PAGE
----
Whatever the motivation, the seismic change represented by the shift in production of an essential technological commodity can’t be ignored. All the implications for globalization in our modern world, including the dissatisfaction over uprooting of the American workforce in favor of outsourced labor, will have the opportunity for a renewed look. The potential for American reinvigoration is very real.
Leading to the shift was challenges to the supply chain during the coronavirus pandemic, when the shortage of semiconductors was manifest. Manufacturers issued cease production orders at the same time under the expectation of a drop in demand. But that decrease didn't happen: Demand for home technology, such as personal laptops, grew because of the increase in people staying and working from home.
Other industries suffered because of the loss of supply. One direct result of the shortage was an impact on the automobile industry, which because of the greater demand for electric vehicles resulted in a loss of 9.6 percent in global vehicle production.
Those developments were key in waking up the U.S. government for the need to have a more reliable supply of semiconductors. Both the Biden administration, in an effort led by Commerce Secretary Gina Rinaldo, has sought to make chip manufacturing a specific industry to cultivate within the United States as well as Congress, which dedicated $50 billion for domestic production under the CHIPS Act.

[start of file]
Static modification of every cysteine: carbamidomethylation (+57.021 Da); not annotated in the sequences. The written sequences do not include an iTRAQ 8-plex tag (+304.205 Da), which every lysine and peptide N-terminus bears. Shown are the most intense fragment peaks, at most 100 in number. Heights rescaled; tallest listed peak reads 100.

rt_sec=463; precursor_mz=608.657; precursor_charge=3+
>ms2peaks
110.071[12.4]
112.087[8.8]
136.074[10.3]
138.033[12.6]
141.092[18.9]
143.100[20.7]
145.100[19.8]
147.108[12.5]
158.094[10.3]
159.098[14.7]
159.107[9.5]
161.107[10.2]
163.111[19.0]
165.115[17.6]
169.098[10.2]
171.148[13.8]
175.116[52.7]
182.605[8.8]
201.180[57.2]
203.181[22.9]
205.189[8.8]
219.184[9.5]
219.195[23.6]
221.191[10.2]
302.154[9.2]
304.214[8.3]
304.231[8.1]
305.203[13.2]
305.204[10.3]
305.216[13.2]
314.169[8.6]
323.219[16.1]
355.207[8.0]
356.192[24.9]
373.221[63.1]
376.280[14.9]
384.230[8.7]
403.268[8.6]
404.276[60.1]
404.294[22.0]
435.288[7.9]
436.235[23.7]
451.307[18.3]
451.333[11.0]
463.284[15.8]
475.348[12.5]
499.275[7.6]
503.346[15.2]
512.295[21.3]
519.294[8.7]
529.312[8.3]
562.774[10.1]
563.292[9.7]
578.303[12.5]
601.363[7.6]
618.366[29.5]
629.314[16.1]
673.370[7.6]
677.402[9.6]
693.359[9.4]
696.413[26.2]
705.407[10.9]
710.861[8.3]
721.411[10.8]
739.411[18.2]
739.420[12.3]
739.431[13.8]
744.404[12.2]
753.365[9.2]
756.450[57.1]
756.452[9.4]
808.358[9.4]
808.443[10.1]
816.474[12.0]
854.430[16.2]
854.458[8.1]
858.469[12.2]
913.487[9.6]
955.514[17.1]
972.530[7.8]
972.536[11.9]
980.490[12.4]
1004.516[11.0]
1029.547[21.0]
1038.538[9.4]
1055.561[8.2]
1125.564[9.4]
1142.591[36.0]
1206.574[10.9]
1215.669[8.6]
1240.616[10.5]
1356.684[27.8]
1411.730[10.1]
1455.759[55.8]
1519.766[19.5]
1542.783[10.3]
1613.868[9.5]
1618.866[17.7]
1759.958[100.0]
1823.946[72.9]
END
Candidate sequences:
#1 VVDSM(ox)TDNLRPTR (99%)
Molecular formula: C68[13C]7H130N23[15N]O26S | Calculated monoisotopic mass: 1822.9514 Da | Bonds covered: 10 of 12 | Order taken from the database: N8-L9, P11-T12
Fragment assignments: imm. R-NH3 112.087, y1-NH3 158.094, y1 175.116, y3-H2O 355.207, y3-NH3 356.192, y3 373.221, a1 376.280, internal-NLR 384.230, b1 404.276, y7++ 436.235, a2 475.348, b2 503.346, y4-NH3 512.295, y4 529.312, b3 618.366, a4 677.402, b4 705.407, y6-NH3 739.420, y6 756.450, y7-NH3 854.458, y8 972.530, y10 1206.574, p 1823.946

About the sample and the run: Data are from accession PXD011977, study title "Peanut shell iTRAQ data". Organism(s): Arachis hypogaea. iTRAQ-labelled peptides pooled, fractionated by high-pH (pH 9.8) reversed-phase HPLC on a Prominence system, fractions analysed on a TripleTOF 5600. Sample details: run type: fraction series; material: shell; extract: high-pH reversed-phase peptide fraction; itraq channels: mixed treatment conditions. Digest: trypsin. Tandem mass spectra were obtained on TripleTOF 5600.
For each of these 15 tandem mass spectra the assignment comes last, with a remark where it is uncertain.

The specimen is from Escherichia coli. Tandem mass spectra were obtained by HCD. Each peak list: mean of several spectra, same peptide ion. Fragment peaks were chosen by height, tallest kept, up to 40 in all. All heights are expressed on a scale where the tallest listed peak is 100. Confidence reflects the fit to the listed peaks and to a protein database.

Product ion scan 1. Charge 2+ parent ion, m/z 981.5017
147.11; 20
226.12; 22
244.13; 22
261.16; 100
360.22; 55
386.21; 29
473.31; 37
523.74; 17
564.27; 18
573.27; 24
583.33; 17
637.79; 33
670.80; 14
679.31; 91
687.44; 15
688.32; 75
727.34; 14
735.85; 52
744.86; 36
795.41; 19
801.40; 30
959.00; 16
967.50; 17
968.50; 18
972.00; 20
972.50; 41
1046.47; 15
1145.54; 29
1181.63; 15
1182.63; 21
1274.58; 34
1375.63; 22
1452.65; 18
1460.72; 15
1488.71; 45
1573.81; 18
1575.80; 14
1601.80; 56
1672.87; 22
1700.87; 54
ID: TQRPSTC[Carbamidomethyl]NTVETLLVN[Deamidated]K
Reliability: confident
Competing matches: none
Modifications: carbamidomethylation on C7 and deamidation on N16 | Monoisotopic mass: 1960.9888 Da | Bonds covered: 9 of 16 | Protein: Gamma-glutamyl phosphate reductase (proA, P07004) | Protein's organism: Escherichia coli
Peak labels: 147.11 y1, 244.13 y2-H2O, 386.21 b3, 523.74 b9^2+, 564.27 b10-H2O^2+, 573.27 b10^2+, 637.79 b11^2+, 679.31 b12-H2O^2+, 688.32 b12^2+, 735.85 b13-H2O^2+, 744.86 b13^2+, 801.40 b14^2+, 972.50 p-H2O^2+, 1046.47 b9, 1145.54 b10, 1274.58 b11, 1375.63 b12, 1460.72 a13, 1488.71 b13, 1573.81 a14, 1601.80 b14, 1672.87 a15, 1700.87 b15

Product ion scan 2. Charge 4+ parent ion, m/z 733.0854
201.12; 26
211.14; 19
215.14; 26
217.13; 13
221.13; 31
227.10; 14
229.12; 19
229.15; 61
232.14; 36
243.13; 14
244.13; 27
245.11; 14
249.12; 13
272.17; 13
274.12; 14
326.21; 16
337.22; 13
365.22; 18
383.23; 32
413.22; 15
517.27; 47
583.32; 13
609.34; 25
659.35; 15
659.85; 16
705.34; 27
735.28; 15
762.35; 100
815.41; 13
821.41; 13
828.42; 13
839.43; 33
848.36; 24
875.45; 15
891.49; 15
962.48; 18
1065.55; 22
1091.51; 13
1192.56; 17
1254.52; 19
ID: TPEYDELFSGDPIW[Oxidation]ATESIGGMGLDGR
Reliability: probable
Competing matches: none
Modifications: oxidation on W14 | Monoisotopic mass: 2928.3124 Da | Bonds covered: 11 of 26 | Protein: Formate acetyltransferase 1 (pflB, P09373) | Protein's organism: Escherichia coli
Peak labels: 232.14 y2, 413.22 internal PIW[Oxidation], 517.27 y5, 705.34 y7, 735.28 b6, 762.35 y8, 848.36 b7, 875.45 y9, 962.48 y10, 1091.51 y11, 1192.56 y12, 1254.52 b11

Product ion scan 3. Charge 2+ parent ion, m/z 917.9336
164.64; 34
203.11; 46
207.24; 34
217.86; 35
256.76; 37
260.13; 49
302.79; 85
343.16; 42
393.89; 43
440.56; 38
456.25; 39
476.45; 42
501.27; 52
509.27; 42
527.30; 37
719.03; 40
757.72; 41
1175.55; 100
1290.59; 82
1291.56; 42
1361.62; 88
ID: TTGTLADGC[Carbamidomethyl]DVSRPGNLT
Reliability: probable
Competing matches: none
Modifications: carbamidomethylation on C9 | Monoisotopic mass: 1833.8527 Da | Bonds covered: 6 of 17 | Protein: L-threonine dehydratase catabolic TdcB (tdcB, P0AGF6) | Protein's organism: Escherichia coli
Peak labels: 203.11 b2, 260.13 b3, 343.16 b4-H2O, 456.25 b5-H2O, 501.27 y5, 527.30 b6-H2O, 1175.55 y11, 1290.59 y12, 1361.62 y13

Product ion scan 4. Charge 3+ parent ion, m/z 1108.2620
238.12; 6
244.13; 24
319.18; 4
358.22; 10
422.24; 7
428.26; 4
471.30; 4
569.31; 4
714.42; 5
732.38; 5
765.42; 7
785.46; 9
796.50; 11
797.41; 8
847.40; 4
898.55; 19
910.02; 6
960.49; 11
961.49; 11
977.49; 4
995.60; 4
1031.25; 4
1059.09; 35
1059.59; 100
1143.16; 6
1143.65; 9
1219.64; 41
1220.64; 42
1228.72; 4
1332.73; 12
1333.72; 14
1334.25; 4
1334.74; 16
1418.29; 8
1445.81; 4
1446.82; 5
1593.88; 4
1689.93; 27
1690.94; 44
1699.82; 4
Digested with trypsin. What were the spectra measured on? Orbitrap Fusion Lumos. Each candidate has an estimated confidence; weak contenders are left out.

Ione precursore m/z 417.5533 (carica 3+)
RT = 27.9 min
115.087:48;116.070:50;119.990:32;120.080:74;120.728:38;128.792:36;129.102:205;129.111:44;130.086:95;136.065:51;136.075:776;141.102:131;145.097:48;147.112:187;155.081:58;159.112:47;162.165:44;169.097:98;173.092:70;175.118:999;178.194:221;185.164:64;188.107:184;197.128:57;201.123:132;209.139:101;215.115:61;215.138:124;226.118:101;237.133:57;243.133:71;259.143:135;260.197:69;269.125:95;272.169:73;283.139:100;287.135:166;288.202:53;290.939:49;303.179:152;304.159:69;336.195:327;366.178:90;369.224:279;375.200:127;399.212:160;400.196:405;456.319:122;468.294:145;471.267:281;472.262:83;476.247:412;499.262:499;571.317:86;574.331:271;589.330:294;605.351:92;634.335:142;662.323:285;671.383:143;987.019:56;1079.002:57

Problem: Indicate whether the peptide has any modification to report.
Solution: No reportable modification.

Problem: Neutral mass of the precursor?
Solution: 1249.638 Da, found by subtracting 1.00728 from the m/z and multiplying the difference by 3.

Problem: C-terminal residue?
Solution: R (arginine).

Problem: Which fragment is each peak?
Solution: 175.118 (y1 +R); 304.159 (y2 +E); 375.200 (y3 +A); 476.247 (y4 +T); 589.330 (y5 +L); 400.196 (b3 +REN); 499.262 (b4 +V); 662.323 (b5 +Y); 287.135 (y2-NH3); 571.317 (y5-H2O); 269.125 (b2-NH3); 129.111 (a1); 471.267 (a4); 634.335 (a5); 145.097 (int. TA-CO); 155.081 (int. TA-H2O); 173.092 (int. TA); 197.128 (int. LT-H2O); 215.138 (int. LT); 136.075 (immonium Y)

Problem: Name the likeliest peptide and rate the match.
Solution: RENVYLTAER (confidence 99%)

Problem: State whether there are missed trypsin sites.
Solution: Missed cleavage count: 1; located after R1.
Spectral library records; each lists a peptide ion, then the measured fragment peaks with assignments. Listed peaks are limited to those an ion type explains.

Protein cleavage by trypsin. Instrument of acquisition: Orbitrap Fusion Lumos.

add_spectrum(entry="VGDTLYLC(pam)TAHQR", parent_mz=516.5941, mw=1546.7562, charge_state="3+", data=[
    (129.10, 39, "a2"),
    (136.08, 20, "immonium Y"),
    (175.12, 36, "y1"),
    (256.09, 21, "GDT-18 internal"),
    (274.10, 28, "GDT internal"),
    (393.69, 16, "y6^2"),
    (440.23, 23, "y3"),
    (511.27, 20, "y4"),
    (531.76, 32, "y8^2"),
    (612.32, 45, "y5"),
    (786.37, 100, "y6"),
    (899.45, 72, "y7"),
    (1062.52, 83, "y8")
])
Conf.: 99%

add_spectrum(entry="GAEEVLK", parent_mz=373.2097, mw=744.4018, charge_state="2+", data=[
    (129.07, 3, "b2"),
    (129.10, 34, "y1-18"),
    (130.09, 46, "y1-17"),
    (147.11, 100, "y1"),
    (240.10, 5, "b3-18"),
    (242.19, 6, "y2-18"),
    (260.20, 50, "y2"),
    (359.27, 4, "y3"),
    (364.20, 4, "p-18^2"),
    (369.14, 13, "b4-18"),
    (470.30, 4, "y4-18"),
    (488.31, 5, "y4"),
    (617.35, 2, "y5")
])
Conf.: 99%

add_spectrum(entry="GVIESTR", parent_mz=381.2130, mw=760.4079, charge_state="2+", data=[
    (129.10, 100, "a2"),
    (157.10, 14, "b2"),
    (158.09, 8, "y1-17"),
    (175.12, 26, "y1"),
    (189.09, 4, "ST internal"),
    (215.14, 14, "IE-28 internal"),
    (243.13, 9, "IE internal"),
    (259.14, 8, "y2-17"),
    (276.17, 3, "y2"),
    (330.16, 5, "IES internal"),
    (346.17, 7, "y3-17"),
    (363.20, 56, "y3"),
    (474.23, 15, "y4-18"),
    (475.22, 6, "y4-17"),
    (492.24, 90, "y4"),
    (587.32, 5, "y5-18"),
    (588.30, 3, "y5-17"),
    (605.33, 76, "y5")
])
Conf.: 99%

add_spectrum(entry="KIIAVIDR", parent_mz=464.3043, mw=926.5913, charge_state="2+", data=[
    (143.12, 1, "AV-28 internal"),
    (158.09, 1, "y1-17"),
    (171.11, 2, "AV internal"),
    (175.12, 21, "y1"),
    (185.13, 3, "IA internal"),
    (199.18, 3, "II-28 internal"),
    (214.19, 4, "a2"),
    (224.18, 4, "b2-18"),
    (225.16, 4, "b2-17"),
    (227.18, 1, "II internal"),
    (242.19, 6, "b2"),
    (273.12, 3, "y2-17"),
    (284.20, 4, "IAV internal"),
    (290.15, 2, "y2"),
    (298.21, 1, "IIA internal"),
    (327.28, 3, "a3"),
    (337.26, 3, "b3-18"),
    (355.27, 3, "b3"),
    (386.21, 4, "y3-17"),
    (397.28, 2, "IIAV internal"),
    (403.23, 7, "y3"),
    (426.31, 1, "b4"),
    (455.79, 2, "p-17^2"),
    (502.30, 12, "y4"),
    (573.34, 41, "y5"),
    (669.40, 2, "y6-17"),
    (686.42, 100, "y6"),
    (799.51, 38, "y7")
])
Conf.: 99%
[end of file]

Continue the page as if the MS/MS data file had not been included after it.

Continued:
Boosts to domestic production stand in contrast to the previous efforts on a global scale. Taiwan has been home to more than 90 percent of the manufacturing capacity for the world’s semiconductors, according to a 2021 Boston Consulting Group report. Two of the world’s leading memory chipmakers, Samsung Electronics Co and SK Hynix Inc, are based in South Korea. In Europe, the Dutch company ASML makes 100 percent of the world's lithography systems, which are essential components for chip manufacturing. Japan, with businesses that provide essential machinery and materials for chip fabrication, also has a key role in the supply chain.